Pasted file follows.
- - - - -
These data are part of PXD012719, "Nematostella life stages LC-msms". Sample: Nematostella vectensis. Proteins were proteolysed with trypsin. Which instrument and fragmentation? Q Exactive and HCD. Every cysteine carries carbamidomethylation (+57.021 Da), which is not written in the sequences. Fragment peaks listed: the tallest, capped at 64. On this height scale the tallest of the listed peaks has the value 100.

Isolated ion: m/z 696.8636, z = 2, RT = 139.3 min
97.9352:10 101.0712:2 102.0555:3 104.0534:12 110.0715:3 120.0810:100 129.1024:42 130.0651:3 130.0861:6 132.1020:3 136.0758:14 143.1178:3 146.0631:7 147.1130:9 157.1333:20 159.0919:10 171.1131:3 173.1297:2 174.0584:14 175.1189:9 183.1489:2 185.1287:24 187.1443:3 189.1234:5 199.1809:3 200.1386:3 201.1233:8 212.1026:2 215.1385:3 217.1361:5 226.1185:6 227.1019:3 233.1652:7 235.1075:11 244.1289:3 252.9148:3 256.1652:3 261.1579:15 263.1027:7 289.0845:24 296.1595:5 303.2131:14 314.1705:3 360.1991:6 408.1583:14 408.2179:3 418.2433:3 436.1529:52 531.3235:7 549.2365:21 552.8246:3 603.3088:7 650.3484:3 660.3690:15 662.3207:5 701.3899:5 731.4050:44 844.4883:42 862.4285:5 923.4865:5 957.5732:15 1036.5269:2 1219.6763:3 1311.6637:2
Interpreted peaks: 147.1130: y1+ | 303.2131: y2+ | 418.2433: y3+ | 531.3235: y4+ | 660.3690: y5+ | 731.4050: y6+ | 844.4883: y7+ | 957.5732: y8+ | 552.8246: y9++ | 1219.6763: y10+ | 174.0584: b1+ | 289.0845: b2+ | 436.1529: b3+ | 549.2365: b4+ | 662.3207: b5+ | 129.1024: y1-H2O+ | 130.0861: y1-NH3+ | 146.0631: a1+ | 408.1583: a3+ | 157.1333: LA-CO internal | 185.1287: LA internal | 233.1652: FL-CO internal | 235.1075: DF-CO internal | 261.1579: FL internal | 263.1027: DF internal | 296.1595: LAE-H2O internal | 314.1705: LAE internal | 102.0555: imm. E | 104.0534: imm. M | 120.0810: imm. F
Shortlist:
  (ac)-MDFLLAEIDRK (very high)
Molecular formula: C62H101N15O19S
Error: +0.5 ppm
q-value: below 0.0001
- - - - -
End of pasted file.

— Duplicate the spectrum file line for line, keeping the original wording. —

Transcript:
These data are part of PXD012719, "Nematostella life stages LC-msms". Sample: Nematostella vectensis. Proteins were proteolysed with trypsin. Which instrument and fragmentation? Q Exactive and HCD. Every cysteine carries carbamidomethylation (+57.021 Da), which is not written in the sequences. Fragment peaks listed: the tallest, capped at 64. On this height scale the tallest of the listed peaks has the value 100.

Isolated ion: m/z 696.8636, z = 2, RT = 139.3 min
97.9352:10 101.0712:2 102.0555:3 104.0534:12 110.0715:3 120.0810:100 129.1024:42 130.0651:3 130.0861:6 132.1020:3 136.0758:14 143.1178:3 146.0631:7 147.1130:9 157.1333:20 159.0919:10 171.1131:3 173.1297:2 174.0584:14 175.1189:9 183.1489:2 185.1287:24 187.1443:3 189.1234:5 199.1809:3 200.1386:3 201.1233:8 212.1026:2 215.1385:3 217.1361:5 226.1185:6 227.1019:3 233.1652:7 235.1075:11 244.1289:3 252.9148:3 256.1652:3 261.1579:15 263.1027:7 289.0845:24 296.1595:5 303.2131:14 314.1705:3 360.1991:6 408.1583:14 408.2179:3 418.2433:3 436.1529:52 531.3235:7 549.2365:21 552.8246:3 603.3088:7 650.3484:3 660.3690:15 662.3207:5 701.3899:5 731.4050:44 844.4883:42 862.4285:5 923.4865:5 957.5732:15 1036.5269:2 1219.6763:3 1311.6637:2
Interpreted peaks: 147.1130: y1+ | 303.2131: y2+ | 418.2433: y3+ | 531.3235: y4+ | 660.3690: y5+ | 731.4050: y6+ | 844.4883: y7+ | 957.5732: y8+ | 552.8246: y9++ | 1219.6763: y10+ | 174.0584: b1+ | 289.0845: b2+ | 436.1529: b3+ | 549.2365: b4+ | 662.3207: b5+ | 129.1024: y1-H2O+ | 130.0861: y1-NH3+ | 146.0631: a1+ | 408.1583: a3+ | 157.1333: LA-CO internal | 185.1287: LA internal | 233.1652: FL-CO internal | 235.1075: DF-CO internal | 261.1579: FL internal | 263.1027: DF internal | 296.1595: LAE-H2O internal | 314.1705: LAE internal | 102.0555: imm. E | 104.0534: imm. M | 120.0810: imm. F
Shortlist:
  (ac)-MDFLLAEIDRK (very high)
Molecular formula: C62H101N15O19S
Error: +0.5 ppm
q-value: below 0.0001